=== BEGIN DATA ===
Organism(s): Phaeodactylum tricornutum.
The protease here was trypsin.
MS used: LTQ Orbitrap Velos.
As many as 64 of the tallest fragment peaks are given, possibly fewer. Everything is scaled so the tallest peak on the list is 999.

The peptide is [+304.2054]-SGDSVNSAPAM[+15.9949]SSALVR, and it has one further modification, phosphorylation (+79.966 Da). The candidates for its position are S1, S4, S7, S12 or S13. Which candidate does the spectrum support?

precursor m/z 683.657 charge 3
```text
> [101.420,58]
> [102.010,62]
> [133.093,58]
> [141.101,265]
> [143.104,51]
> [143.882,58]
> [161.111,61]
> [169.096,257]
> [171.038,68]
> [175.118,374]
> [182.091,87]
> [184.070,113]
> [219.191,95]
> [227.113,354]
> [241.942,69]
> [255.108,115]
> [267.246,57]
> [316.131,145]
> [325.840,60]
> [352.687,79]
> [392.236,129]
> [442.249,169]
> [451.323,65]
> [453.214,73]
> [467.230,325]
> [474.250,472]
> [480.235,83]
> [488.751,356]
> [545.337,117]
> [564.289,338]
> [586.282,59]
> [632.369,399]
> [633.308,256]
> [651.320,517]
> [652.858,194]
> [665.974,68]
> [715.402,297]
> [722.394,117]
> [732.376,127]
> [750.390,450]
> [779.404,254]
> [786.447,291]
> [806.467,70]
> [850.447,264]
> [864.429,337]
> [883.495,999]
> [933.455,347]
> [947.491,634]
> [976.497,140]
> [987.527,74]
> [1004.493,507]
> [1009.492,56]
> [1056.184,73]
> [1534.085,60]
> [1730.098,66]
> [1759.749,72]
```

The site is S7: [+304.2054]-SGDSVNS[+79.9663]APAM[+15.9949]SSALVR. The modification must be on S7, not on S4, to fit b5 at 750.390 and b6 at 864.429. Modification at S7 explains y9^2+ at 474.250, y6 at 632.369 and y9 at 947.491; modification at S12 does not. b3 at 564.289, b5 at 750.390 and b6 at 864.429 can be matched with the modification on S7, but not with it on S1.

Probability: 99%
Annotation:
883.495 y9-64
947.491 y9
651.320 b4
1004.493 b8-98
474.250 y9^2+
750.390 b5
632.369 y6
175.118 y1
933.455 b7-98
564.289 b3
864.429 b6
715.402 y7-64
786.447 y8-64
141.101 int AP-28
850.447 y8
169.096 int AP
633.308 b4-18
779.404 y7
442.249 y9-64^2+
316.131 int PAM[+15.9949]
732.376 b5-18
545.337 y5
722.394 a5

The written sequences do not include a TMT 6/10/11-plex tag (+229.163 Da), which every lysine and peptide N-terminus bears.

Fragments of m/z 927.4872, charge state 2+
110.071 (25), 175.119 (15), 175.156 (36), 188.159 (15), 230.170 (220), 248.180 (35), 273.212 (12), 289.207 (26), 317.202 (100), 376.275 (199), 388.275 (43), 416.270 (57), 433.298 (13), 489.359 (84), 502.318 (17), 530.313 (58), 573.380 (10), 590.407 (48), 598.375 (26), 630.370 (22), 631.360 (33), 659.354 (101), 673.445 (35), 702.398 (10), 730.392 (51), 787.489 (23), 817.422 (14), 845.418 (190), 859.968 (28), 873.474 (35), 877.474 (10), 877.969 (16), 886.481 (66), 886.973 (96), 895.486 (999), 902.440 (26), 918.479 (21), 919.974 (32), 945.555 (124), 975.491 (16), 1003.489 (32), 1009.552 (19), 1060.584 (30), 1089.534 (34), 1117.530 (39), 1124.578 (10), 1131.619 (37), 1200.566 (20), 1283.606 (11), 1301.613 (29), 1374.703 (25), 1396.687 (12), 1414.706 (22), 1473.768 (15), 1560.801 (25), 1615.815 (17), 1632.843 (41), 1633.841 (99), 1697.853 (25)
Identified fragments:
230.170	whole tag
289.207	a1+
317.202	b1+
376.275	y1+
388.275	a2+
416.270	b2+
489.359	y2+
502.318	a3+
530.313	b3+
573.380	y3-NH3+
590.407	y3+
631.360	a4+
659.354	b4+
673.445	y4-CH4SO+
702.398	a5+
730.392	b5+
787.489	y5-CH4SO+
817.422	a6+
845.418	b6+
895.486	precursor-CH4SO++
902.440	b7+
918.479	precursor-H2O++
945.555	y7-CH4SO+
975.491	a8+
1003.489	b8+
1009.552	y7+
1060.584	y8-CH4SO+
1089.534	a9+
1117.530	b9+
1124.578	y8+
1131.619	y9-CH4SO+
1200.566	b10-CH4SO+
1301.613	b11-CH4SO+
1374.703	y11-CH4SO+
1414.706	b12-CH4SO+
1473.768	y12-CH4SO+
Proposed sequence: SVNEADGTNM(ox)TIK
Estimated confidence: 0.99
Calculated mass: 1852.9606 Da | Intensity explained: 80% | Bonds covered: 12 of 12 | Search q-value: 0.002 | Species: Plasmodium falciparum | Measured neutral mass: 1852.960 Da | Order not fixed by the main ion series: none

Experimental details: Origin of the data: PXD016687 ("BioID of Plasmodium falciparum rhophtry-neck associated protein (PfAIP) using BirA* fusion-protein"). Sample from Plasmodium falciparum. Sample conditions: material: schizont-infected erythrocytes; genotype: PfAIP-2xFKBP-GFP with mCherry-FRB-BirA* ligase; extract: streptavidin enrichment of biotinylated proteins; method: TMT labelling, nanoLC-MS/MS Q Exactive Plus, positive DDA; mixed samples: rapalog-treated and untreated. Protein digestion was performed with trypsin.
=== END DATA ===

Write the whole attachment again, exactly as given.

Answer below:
Organism(s): Phaeodactylum tricornutum.
The protease here was trypsin.
MS used: LTQ Orbitrap Velos.
As many as 64 of the tallest fragment peaks are given, possibly fewer. Everything is scaled so the tallest peak on the list is 999.

The peptide is [+304.2054]-SGDSVNSAPAM[+15.9949]SSALVR, and it has one further modification, phosphorylation (+79.966 Da). The candidates for its position are S1, S4, S7, S12 or S13. Which candidate does the spectrum support?

precursor m/z 683.657 charge 3
```text
> [101.420,58]
> [102.010,62]
> [133.093,58]
> [141.101,265]
> [143.104,51]
> [143.882,58]
> [161.111,61]
> [169.096,257]
> [171.038,68]
> [175.118,374]
> [182.091,87]
> [184.070,113]
> [219.191,95]
> [227.113,354]
> [241.942,69]
> [255.108,115]
> [267.246,57]
> [316.131,145]
> [325.840,60]
> [352.687,79]
> [392.236,129]
> [442.249,169]
> [451.323,65]
> [453.214,73]
> [467.230,325]
> [474.250,472]
> [480.235,83]
> [488.751,356]
> [545.337,117]
> [564.289,338]
> [586.282,59]
> [632.369,399]
> [633.308,256]
> [651.320,517]
> [652.858,194]
> [665.974,68]
> [715.402,297]
> [722.394,117]
> [732.376,127]
> [750.390,450]
> [779.404,254]
> [786.447,291]
> [806.467,70]
> [850.447,264]
> [864.429,337]
> [883.495,999]
> [933.455,347]
> [947.491,634]
> [976.497,140]
> [987.527,74]
> [1004.493,507]
> [1009.492,56]
> [1056.184,73]
> [1534.085,60]
> [1730.098,66]
> [1759.749,72]
```

The site is S7: [+304.2054]-SGDSVNS[+79.9663]APAM[+15.9949]SSALVR. The modification must be on S7, not on S4, to fit b5 at 750.390 and b6 at 864.429. Modification at S7 explains y9^2+ at 474.250, y6 at 632.369 and y9 at 947.491; modification at S12 does not. b3 at 564.289, b5 at 750.390 and b6 at 864.429 can be matched with the modification on S7, but not with it on S1.

Probability: 99%
Annotation:
883.495 y9-64
947.491 y9
651.320 b4
1004.493 b8-98
474.250 y9^2+
750.390 b5
632.369 y6
175.118 y1
933.455 b7-98
564.289 b3
864.429 b6
715.402 y7-64
786.447 y8-64
141.101 int AP-28
850.447 y8
169.096 int AP
633.308 b4-18
779.404 y7
442.249 y9-64^2+
316.131 int PAM[+15.9949]
732.376 b5-18
545.337 y5
722.394 a5

The written sequences do not include a TMT 6/10/11-plex tag (+229.163 Da), which every lysine and peptide N-terminus bears.

Fragments of m/z 927.4872, charge state 2+
110.071 (25), 175.119 (15), 175.156 (36), 188.159 (15), 230.170 (220), 248.180 (35), 273.212 (12), 289.207 (26), 317.202 (100), 376.275 (199), 388.275 (43), 416.270 (57), 433.298 (13), 489.359 (84), 502.318 (17), 530.313 (58), 573.380 (10), 590.407 (48), 598.375 (26), 630.370 (22), 631.360 (33), 659.354 (101), 673.445 (35), 702.398 (10), 730.392 (51), 787.489 (23), 817.422 (14), 845.418 (190), 859.968 (28), 873.474 (35), 877.474 (10), 877.969 (16), 886.481 (66), 886.973 (96), 895.486 (999), 902.440 (26), 918.479 (21), 919.974 (32), 945.555 (124), 975.491 (16), 1003.489 (32), 1009.552 (19), 1060.584 (30), 1089.534 (34), 1117.530 (39), 1124.578 (10), 1131.619 (37), 1200.566 (20), 1283.606 (11), 1301.613 (29), 1374.703 (25), 1396.687 (12), 1414.706 (22), 1473.768 (15), 1560.801 (25), 1615.815 (17), 1632.843 (41), 1633.841 (99), 1697.853 (25)
Identified fragments:
230.170	whole tag
289.207	a1+
317.202	b1+
376.275	y1+
388.275	a2+
416.270	b2+
489.359	y2+
502.318	a3+
530.313	b3+
573.380	y3-NH3+
590.407	y3+
631.360	a4+
659.354	b4+
673.445	y4-CH4SO+
702.398	a5+
730.392	b5+
787.489	y5-CH4SO+
817.422	a6+
845.418	b6+
895.486	precursor-CH4SO++
902.440	b7+
918.479	precursor-H2O++
945.555	y7-CH4SO+
975.491	a8+
1003.489	b8+
1009.552	y7+
1060.584	y8-CH4SO+
1089.534	a9+
1117.530	b9+
1124.578	y8+
1131.619	y9-CH4SO+
1200.566	b10-CH4SO+
1301.613	b11-CH4SO+
1374.703	y11-CH4SO+
1414.706	b12-CH4SO+
1473.768	y12-CH4SO+
Proposed sequence: SVNEADGTNM(ox)TIK
Estimated confidence: 0.99
Calculated mass: 1852.9606 Da | Intensity explained: 80% | Bonds covered: 12 of 12 | Search q-value: 0.002 | Species: Plasmodium falciparum | Measured neutral mass: 1852.960 Da | Order not fixed by the main ion series: none

Experimental details: Origin of the data: PXD016687 ("BioID of Plasmodium falciparum rhophtry-neck associated protein (PfAIP) using BirA* fusion-protein"). Sample from Plasmodium falciparum. Sample conditions: material: schizont-infected erythrocytes; genotype: PfAIP-2xFKBP-GFP with mCherry-FRB-BirA* ligase; extract: streptavidin enrichment of biotinylated proteins; method: TMT labelling, nanoLC-MS/MS Q Exactive Plus, positive DDA; mixed samples: rapalog-treated and untreated. Protein digestion was performed with trypsin.